The European Commission is imposing definitive anti-dumping duties on imports of hot-dip galvanized steel coils and sheets from Russia and Turkey, it said Aug. 12.
It had found that there had been an exponential increase in low-priced imports, by roughly 1 million mt, over a short period of time, grabbing a market share of 12.9% in 2020.
The products concerned are flat-rolled steel coated by hot dip galvanization with zinc, aluminum and/or magnesium with or without any additional surface treatment presented in coils, cut-to-length sheets and narrow strips with the exclusions of stainless steel, silicon-electrical steel, and of high-speed steels.
These are mainly used in the construction sector for cladding building materials and for manufacturing domestic appliances, deep-drawing and stamping processes and small welded pipes.
The investigation of injury covered January-December 2020 and found evidence that Turkish and Russian material had been sold at 2.4%-39.8% dumping margins, the EC said.
The definitive anti-dumping duty rates, expressed on the CIF Union border price, customs duty unpaid, would therefore be imposed at 36.6% for MMK’s Magnitogorsk Iron and Steel Works, 10.3% for NLMK’s Novolipetsk Iron and Steel Works, 31.3% for Severstal and 37.4% for all other Russian companies.
Turkish HDG exports are now subject to anti-dumping duties of 10.5% for MMK Metalurji, 2.4% for Tatmetal, and 11% for all other companies, including Tezcan.
The anti-dumping measures will remain in effect for five years.
Output by 20 mills in the EU of the same product during the investigation period totaled 9.8 million mt, the equivalent of the 73% of the 13.34 million mt/year capacity, the EC said.
European production was stable in 2017-2019, but dropped 10% toward the end of 2020, partly due to the pressure exerted by Turkish and Russian imports, which increased by 330,000 mt year on year in 2020.
European HDG sales in the free market were 6.59 million mt, capturing 77.3% of the market, with domestic consumption for 2020 estimated at 10.69 million mt.
Imports from Turkey (796,524 mt) and Russia (300,730 mt) represented 9.3% and 3.5%, respectively, while their combined volume and market share increased more than five-fold from 2017 despite a safeguard measure in place during most of the four-year period.
The average import prices from Turkey and Russia, although stable in 2017-2018, were constantly lower than EU prices and then fell 14% between 2018 and late 2020, doubling the gap with European sales prices as a result, the EC said.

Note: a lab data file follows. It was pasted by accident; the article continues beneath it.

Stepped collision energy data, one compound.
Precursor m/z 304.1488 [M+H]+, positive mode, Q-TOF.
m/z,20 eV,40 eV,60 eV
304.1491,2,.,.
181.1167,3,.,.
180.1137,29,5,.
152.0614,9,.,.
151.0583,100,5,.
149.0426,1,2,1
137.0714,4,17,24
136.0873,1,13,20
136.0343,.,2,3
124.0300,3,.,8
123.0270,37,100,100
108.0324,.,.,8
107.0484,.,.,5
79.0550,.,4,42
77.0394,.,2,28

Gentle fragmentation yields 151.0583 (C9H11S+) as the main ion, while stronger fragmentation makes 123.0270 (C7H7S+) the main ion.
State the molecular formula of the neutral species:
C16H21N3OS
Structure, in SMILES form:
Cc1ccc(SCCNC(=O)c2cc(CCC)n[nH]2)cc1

The investigation established a weighted average undercutting margin of 4.2%-7.1% by Turkish imports and 5%-20.4% by Russian imports.
The EC, therefore, established a causal link between the injury suffered by the EU industry and underpriced imports from the two countries.
The EU industry’s HDG profit of 0.4% in 2020 declined from 6.2% in 2017 to a level just above break-even, which could not be considered healthy, the EC said.
Over 2017-2018, the European industry was able to take advantage of relatively good market circumstances and the anti-dumping measures in place against Chinese imports, but it started making a loss in 2019, due to high year-on-year increases of imports from Russia and Turkey.
The poor financial situation continued into 2020, after a further increase of imports from Turkey and Russia, proving a clear correlation between the dumped imports and the injury suffered by the EU industry.
In 2019, the European industry managed to increase its domestic HDG sales by just over 200,000 mt, but this was less than half of the increase of respective imports from the countries concerned.
In 2020, South Korea, Taiwan and India were other significant exporters of the product to the EU at 249,000 mt, 184,160 mt and 169,040 mt, respectively, but the bulk of imports from third countries arrived in the EU at prices higher than import prices from Turkey and Russia.
Turkey contested negative impacts
The Turkish Steel Exporters Association contested any negative impact of imports on the grounds that such imports did not set prices on the European market and followed global market trends driven by fluctuating hot-rolled coils prices. However, the EC rejected the claim.
Several parties stated that Turkish and Russian imports never reached volumes that could be injurious since they were below the level of the residual quota of the EU’s steel safeguard quotas.
The EC dismissed this point too, saying that anti-dumping measures addressed a different situation, and safeguards did not prevent the imposition of anti-dumping measures within the free-of-safeguard duty quotas, which are large enough to allow significant import volumes before the safeguard duty applies.
The EC also rejected some parties’ statement that a drop in demand was to blame for the decrease in European production, noting that whereas consumption declined by 467,000 mt between 2017 and 2020, imports from the two countries concerned almost doubled.
It also did not find evidence supporting the claim that ill-timed investments leading to a higher capacity than consumption in the EU was reason for the injury suffered by European producers, and that COVID-mandated shutdowns affected fixed costs and profits of European steelmakers.
— Ekaterina Bouckley